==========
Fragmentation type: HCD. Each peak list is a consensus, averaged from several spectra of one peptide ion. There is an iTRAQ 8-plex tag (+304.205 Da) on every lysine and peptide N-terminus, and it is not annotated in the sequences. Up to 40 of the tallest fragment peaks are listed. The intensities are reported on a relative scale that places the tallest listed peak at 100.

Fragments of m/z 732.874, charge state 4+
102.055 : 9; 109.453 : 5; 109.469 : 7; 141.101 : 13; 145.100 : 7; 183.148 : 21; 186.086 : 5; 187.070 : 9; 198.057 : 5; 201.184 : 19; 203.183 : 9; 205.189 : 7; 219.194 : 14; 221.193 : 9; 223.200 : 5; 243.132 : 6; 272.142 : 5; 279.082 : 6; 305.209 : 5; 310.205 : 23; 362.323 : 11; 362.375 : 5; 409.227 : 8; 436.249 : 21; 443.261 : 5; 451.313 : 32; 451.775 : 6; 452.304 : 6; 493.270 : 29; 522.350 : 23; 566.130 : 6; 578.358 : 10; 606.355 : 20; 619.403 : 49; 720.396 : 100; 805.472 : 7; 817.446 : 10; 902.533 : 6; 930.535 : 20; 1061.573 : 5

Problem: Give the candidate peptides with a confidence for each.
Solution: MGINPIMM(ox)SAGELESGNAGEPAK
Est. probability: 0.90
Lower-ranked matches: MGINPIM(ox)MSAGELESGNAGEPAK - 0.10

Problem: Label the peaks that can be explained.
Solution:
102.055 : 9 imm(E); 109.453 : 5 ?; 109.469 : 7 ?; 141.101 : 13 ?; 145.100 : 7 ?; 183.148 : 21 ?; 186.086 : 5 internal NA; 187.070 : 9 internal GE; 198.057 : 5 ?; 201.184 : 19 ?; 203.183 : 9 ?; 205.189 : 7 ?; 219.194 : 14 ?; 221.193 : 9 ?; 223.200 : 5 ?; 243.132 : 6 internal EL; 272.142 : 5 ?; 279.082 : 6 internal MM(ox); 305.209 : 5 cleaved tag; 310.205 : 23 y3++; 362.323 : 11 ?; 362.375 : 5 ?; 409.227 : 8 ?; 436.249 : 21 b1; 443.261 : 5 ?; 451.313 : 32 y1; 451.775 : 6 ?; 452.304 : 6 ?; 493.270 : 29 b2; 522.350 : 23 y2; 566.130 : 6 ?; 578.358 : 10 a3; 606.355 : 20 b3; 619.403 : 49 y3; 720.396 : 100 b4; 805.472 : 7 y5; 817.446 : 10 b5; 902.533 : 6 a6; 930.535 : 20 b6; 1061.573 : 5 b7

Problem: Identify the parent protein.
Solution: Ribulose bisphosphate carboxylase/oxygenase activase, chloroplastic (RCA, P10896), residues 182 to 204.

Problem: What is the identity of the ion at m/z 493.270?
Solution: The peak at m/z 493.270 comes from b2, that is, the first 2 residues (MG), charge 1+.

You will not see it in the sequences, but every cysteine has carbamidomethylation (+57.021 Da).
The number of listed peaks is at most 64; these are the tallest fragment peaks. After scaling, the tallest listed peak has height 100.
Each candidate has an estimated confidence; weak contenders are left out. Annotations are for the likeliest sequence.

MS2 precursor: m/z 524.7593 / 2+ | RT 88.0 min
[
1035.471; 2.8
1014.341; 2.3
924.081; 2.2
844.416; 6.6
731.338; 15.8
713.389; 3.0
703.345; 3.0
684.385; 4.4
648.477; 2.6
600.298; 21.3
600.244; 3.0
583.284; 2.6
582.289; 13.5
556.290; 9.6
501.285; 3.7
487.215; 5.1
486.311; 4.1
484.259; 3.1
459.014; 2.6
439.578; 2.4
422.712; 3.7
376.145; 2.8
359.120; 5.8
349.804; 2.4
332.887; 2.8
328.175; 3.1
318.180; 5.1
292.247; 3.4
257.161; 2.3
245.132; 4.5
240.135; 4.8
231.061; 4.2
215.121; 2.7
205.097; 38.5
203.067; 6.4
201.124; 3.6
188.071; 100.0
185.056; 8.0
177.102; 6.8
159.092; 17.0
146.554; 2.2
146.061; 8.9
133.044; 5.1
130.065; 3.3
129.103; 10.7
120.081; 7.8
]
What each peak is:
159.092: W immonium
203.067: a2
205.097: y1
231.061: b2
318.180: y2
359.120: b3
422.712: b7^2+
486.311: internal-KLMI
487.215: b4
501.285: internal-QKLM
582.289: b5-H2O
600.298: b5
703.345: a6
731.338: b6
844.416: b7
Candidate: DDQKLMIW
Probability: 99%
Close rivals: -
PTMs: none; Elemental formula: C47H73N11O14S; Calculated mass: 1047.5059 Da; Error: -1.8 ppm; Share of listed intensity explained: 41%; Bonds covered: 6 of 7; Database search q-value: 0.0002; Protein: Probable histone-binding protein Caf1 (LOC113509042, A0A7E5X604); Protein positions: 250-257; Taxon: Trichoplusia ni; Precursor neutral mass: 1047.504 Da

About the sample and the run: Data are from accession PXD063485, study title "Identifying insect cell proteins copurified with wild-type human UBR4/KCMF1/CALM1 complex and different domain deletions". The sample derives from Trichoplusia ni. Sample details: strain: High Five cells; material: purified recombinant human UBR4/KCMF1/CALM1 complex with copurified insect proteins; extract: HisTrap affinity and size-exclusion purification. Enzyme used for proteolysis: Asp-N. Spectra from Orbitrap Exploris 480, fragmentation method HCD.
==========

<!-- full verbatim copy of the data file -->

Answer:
Fragmentation type: HCD. Each peak list is a consensus, averaged from several spectra of one peptide ion. There is an iTRAQ 8-plex tag (+304.205 Da) on every lysine and peptide N-terminus, and it is not annotated in the sequences. Up to 40 of the tallest fragment peaks are listed. The intensities are reported on a relative scale that places the tallest listed peak at 100.

Fragments of m/z 732.874, charge state 4+
102.055 : 9; 109.453 : 5; 109.469 : 7; 141.101 : 13; 145.100 : 7; 183.148 : 21; 186.086 : 5; 187.070 : 9; 198.057 : 5; 201.184 : 19; 203.183 : 9; 205.189 : 7; 219.194 : 14; 221.193 : 9; 223.200 : 5; 243.132 : 6; 272.142 : 5; 279.082 : 6; 305.209 : 5; 310.205 : 23; 362.323 : 11; 362.375 : 5; 409.227 : 8; 436.249 : 21; 443.261 : 5; 451.313 : 32; 451.775 : 6; 452.304 : 6; 493.270 : 29; 522.350 : 23; 566.130 : 6; 578.358 : 10; 606.355 : 20; 619.403 : 49; 720.396 : 100; 805.472 : 7; 817.446 : 10; 902.533 : 6; 930.535 : 20; 1061.573 : 5

Problem: Give the candidate peptides with a confidence for each.
Solution: MGINPIMM(ox)SAGELESGNAGEPAK
Est. probability: 0.90
Lower-ranked matches: MGINPIM(ox)MSAGELESGNAGEPAK - 0.10

Problem: Label the peaks that can be explained.
Solution:
102.055 : 9 imm(E); 109.453 : 5 ?; 109.469 : 7 ?; 141.101 : 13 ?; 145.100 : 7 ?; 183.148 : 21 ?; 186.086 : 5 internal NA; 187.070 : 9 internal GE; 198.057 : 5 ?; 201.184 : 19 ?; 203.183 : 9 ?; 205.189 : 7 ?; 219.194 : 14 ?; 221.193 : 9 ?; 223.200 : 5 ?; 243.132 : 6 internal EL; 272.142 : 5 ?; 279.082 : 6 internal MM(ox); 305.209 : 5 cleaved tag; 310.205 : 23 y3++; 362.323 : 11 ?; 362.375 : 5 ?; 409.227 : 8 ?; 436.249 : 21 b1; 443.261 : 5 ?; 451.313 : 32 y1; 451.775 : 6 ?; 452.304 : 6 ?; 493.270 : 29 b2; 522.350 : 23 y2; 566.130 : 6 ?; 578.358 : 10 a3; 606.355 : 20 b3; 619.403 : 49 y3; 720.396 : 100 b4; 805.472 : 7 y5; 817.446 : 10 b5; 902.533 : 6 a6; 930.535 : 20 b6; 1061.573 : 5 b7

Problem: Identify the parent protein.
Solution: Ribulose bisphosphate carboxylase/oxygenase activase, chloroplastic (RCA, P10896), residues 182 to 204.

Problem: What is the identity of the ion at m/z 493.270?
Solution: The peak at m/z 493.270 comes from b2, that is, the first 2 residues (MG), charge 1+.

You will not see it in the sequences, but every cysteine has carbamidomethylation (+57.021 Da).
The number of listed peaks is at most 64; these are the tallest fragment peaks. After scaling, the tallest listed peak has height 100.
Each candidate has an estimated confidence; weak contenders are left out. Annotations are for the likeliest sequence.

MS2 precursor: m/z 524.7593 / 2+ | RT 88.0 min
[
1035.471; 2.8
1014.341; 2.3
924.081; 2.2
844.416; 6.6
731.338; 15.8
713.389; 3.0
703.345; 3.0
684.385; 4.4
648.477; 2.6
600.298; 21.3
600.244; 3.0
583.284; 2.6
582.289; 13.5
556.290; 9.6
501.285; 3.7
487.215; 5.1
486.311; 4.1
484.259; 3.1
459.014; 2.6
439.578; 2.4
422.712; 3.7
376.145; 2.8
359.120; 5.8
349.804; 2.4
332.887; 2.8
328.175; 3.1
318.180; 5.1
292.247; 3.4
257.161; 2.3
245.132; 4.5
240.135; 4.8
231.061; 4.2
215.121; 2.7
205.097; 38.5
203.067; 6.4
201.124; 3.6
188.071; 100.0
185.056; 8.0
177.102; 6.8
159.092; 17.0
146.554; 2.2
146.061; 8.9
133.044; 5.1
130.065; 3.3
129.103; 10.7
120.081; 7.8
]
What each peak is:
159.092: W immonium
203.067: a2
205.097: y1
231.061: b2
318.180: y2
359.120: b3
422.712: b7^2+
486.311: internal-KLMI
487.215: b4
501.285: internal-QKLM
582.289: b5-H2O
600.298: b5
703.345: a6
731.338: b6
844.416: b7
Candidate: DDQKLMIW
Probability: 99%
Close rivals: -
PTMs: none; Elemental formula: C47H73N11O14S; Calculated mass: 1047.5059 Da; Error: -1.8 ppm; Share of listed intensity explained: 41%; Bonds covered: 6 of 7; Database search q-value: 0.0002; Protein: Probable histone-binding protein Caf1 (LOC113509042, A0A7E5X604); Protein positions: 250-257; Taxon: Trichoplusia ni; Precursor neutral mass: 1047.504 Da

About the sample and the run: Data are from accession PXD063485, study title "Identifying insect cell proteins copurified with wild-type human UBR4/KCMF1/CALM1 complex and different domain deletions". The sample derives from Trichoplusia ni. Sample details: strain: High Five cells; material: purified recombinant human UBR4/KCMF1/CALM1 complex with copurified insect proteins; extract: HisTrap affinity and size-exclusion purification. Enzyme used for proteolysis: Asp-N. Spectra from Orbitrap Exploris 480, fragmentation method HCD.